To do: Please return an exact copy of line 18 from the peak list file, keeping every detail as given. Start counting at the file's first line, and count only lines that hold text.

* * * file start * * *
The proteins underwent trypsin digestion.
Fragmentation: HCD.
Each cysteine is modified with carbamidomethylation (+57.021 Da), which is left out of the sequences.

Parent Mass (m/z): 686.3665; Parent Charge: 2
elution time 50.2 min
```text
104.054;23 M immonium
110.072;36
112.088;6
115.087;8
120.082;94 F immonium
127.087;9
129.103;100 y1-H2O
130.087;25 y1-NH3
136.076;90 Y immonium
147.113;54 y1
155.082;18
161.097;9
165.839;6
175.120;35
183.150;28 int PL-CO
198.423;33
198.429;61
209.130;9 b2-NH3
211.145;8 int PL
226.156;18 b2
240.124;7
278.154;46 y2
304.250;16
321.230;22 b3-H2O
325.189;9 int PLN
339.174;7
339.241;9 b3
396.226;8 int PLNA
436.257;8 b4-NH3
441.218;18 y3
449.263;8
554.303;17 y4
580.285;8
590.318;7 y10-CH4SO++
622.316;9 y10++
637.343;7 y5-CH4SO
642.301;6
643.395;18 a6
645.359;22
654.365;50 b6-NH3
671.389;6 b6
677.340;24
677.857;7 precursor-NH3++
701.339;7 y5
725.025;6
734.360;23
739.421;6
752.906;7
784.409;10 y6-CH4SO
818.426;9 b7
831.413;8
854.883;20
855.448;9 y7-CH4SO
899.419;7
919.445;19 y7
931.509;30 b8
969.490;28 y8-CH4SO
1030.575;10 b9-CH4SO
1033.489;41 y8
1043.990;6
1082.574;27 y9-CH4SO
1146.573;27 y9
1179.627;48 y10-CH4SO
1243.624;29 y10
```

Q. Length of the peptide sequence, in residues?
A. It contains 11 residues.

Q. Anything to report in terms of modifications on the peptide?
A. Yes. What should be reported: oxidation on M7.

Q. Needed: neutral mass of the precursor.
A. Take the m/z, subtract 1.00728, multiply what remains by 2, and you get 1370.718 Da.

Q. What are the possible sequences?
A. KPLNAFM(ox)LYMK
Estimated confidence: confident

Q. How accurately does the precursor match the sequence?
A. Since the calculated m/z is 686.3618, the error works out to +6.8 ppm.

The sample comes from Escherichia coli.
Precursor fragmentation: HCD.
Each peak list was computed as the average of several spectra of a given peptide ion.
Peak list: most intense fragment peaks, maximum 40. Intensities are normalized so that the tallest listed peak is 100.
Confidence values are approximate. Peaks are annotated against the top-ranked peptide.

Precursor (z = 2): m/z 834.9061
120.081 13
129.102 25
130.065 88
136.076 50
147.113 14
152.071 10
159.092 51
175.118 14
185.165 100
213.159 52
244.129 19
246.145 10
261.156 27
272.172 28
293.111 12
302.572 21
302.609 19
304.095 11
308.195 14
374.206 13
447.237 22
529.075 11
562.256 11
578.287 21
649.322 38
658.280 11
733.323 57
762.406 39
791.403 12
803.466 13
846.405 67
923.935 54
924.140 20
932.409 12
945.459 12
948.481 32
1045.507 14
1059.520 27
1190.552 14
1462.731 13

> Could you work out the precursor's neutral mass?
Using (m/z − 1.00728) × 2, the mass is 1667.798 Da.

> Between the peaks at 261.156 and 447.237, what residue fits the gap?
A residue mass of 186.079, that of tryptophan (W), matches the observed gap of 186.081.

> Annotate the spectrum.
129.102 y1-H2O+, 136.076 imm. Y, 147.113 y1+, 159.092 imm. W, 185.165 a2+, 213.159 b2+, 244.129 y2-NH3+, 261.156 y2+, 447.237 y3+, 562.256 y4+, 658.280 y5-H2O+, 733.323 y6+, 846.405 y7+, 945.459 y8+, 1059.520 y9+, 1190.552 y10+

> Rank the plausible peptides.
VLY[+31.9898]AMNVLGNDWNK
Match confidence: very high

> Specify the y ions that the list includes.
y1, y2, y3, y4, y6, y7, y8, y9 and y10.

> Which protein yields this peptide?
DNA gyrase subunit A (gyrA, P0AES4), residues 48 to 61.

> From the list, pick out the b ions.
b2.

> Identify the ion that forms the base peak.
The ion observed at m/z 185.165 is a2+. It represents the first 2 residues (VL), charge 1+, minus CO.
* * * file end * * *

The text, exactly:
161.097;9